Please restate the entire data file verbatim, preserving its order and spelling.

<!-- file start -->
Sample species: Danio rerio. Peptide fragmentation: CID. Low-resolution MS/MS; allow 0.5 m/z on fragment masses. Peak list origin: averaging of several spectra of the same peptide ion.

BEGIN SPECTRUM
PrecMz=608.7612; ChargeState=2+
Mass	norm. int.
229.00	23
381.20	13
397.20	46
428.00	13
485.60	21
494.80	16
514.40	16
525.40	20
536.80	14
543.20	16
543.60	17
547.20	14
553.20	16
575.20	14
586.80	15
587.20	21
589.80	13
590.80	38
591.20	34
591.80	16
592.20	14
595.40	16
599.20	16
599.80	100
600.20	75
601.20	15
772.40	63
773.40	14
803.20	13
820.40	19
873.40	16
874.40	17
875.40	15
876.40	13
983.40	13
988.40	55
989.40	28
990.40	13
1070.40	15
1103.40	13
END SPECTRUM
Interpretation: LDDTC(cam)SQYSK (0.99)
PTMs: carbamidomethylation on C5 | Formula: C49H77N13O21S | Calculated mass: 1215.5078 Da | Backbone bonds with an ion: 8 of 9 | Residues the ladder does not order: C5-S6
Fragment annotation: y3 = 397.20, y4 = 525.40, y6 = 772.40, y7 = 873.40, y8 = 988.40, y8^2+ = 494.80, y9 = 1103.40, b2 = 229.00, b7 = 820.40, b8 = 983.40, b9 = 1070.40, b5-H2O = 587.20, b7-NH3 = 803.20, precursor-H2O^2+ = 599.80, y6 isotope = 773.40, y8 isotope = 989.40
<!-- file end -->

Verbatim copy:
Sample species: Danio rerio. Peptide fragmentation: CID. Low-resolution MS/MS; allow 0.5 m/z on fragment masses. Peak list origin: averaging of several spectra of the same peptide ion.

BEGIN SPECTRUM
PrecMz=608.7612; ChargeState=2+
Mass	norm. int.
229.00	23
381.20	13
397.20	46
428.00	13
485.60	21
494.80	16
514.40	16
525.40	20
536.80	14
543.20	16
543.60	17
547.20	14
553.20	16
575.20	14
586.80	15
587.20	21
589.80	13
590.80	38
591.20	34
591.80	16
592.20	14
595.40	16
599.20	16
599.80	100
600.20	75
601.20	15
772.40	63
773.40	14
803.20	13
820.40	19
873.40	16
874.40	17
875.40	15
876.40	13
983.40	13
988.40	55
989.40	28
990.40	13
1070.40	15
1103.40	13
END SPECTRUM
Interpretation: LDDTC(cam)SQYSK (0.99)
PTMs: carbamidomethylation on C5 | Formula: C49H77N13O21S | Calculated mass: 1215.5078 Da | Backbone bonds with an ion: 8 of 9 | Residues the ladder does not order: C5-S6
Fragment annotation: y3 = 397.20, y4 = 525.40, y6 = 772.40, y7 = 873.40, y8 = 988.40, y8^2+ = 494.80, y9 = 1103.40, b2 = 229.00, b7 = 820.40, b8 = 983.40, b9 = 1070.40, b5-H2O = 587.20, b7-NH3 = 803.20, precursor-H2O^2+ = 599.80, y6 isotope = 773.40, y8 isotope = 989.40